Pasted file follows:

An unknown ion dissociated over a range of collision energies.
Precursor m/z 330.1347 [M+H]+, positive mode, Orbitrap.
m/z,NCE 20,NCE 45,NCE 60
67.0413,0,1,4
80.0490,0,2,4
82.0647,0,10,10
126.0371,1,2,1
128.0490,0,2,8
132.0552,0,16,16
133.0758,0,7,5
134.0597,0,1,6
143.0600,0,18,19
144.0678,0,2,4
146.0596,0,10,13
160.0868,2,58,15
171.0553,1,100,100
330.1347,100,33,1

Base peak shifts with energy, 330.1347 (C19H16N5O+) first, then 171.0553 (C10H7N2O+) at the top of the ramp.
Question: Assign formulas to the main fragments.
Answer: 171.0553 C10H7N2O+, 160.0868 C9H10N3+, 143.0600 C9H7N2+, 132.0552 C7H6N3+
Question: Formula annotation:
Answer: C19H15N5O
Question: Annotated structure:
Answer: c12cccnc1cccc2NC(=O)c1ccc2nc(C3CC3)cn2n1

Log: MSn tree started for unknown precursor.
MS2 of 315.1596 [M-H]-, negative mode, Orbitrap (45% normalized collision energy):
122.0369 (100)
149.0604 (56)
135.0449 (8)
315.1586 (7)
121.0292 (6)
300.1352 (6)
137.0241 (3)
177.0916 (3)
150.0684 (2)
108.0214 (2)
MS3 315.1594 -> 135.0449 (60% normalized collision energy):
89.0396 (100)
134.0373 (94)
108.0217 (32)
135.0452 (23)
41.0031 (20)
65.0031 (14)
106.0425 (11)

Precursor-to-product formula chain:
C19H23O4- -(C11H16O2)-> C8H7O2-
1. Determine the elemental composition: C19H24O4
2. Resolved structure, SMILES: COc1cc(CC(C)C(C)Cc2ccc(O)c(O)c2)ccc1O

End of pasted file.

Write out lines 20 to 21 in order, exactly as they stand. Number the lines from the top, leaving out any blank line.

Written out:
Answer: 171.0553 C10H7N2O+, 160.0868 C9H10N3+, 143.0600 C9H7N2+, 132.0552 C7H6N3+
Question: Formula annotation: